When we get injured or engage in repetitive actions that don’t have much variety in range of motion our body may over time develop excess fascia between muscle tissue like the image above as if a spider was weaving a web. This can create cross-linkages and fascial adhesions that begin to restrict our ‘usual movement’ which over time creates other lines of tension that are unnecessary on joints and muscles. This increases the likelihood for fascial restrictions which have the capacity of creating up to 2,000 pounds of pressure per square inch in a restricted area. This intense pressure can compromise our physiology and result in chronic pain and dysfunction.


Shockwave therpy is being increasingly used for treating fascial structures, alongside conventional treatments – with excellent results. Dr Stephan Swart and Dr Carlo Di Maio are two physicians who used shock wave therapy to treat fascia-related problems early on. Based on their ideas and experiences, in collaboration with STORZ MEDICAL the new PERI-ACTOR® transmitters were developed to facilitate and optimise fascial therapy.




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your Concourse Physiotherapy Winnipeg update to prevent back pain

An in-person or virtual assessment should be completed before starting any exercise program; created for those alumni of Concourse Physiotherapy that want the latest articles, exercises and information regarding back pain, sciatica, degenerative disc disease, etc.

This information is gathered, and reviewed by the physiotherapist from a number of sources, such that you do not have to hunt through the internet, ‘self diagnose’ and just not know where to go next.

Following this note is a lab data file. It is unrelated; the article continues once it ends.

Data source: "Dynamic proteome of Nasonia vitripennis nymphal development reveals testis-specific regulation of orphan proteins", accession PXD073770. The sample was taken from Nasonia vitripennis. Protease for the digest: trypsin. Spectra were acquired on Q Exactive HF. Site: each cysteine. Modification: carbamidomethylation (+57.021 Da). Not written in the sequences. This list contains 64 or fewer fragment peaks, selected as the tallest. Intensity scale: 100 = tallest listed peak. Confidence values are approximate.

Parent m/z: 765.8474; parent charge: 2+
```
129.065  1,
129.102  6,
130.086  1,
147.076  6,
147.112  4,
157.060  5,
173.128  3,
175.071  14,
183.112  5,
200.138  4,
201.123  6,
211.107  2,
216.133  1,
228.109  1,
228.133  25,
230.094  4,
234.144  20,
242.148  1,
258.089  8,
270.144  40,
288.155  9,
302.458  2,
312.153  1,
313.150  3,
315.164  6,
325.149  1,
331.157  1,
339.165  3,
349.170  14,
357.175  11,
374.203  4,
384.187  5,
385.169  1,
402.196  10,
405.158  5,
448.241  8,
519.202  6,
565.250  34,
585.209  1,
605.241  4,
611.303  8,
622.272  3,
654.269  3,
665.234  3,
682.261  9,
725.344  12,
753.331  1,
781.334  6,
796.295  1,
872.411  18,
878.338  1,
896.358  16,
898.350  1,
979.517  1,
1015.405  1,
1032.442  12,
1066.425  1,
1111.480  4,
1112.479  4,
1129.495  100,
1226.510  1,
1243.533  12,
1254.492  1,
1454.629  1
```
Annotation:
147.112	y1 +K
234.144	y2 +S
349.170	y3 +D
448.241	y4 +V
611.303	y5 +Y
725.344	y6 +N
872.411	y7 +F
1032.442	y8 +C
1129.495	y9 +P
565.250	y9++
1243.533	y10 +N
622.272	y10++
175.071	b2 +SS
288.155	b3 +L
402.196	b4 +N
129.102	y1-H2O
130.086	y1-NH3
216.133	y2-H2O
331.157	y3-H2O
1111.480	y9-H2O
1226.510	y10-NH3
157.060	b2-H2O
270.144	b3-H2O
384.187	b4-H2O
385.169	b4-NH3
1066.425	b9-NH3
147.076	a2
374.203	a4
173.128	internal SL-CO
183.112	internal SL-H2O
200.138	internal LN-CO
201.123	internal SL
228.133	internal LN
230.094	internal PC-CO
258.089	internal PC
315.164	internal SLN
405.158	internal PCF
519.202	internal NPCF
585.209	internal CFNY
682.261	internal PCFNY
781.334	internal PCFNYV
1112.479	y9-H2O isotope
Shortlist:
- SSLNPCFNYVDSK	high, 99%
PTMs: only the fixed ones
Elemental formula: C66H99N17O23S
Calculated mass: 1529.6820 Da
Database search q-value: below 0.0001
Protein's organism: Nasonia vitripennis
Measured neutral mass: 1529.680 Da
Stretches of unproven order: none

Please don’t hesitate to check back monthly for updates:

Was your back pain due to shoveling, raking, lifting, or golf, baseball, hockey? All of these require ‘rotational power’, and it’s those smaller, deep muscles of the spine that frequently do not get strengthened enough. Check out these exercise videos for great, ‘swing’ exercises!

Core exercise by Physiotherapy Winnipeg
Core exercise by Physiotherapy Winnipeg

Ready to take the ‘PLANK’ challenge? Learn more about your core, and how this relatively, simple exercise can benefit your health, click here for the article …try to plank each day for a month (let me know the result)


Are you a runner? no, well apply these principles to how you walk, do stairs or play; and now you’ve got the basics to prevent your back pain from happening again, check out this article.

Great video on ‘understanding your gluteal muscles’; for those that ‘sit-for-a-living’, this is an absolute must watch; click here


For pre-natal, peri-natal or post-natal…back pain is almost always a problem; you must learn to breathe diaphragmatically, engage the core, re-train those kegel’s and get your spouse to do these also; go here for 6 exercises


Another video for those that ‘swing’, golfers, tennis, baseball…some standing core exercises that incorporate your trunk rotators for greater strength and stability.

If you don’t have the space for a medicine ball, exercise bands or tubing works great when tied to something you know you cannot move; see the video

If you do not have therapy bands or tubing, come in for some instruction, specific to your condition or sport activity; you can purchase this offer online

You must remember to stretch those hip flexors. You know I gave you that as ‘homework’; that ‘dynamic lunge’ exercise is a must; here is your review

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your Physio updates for neck-shoulder pain in Winnipeg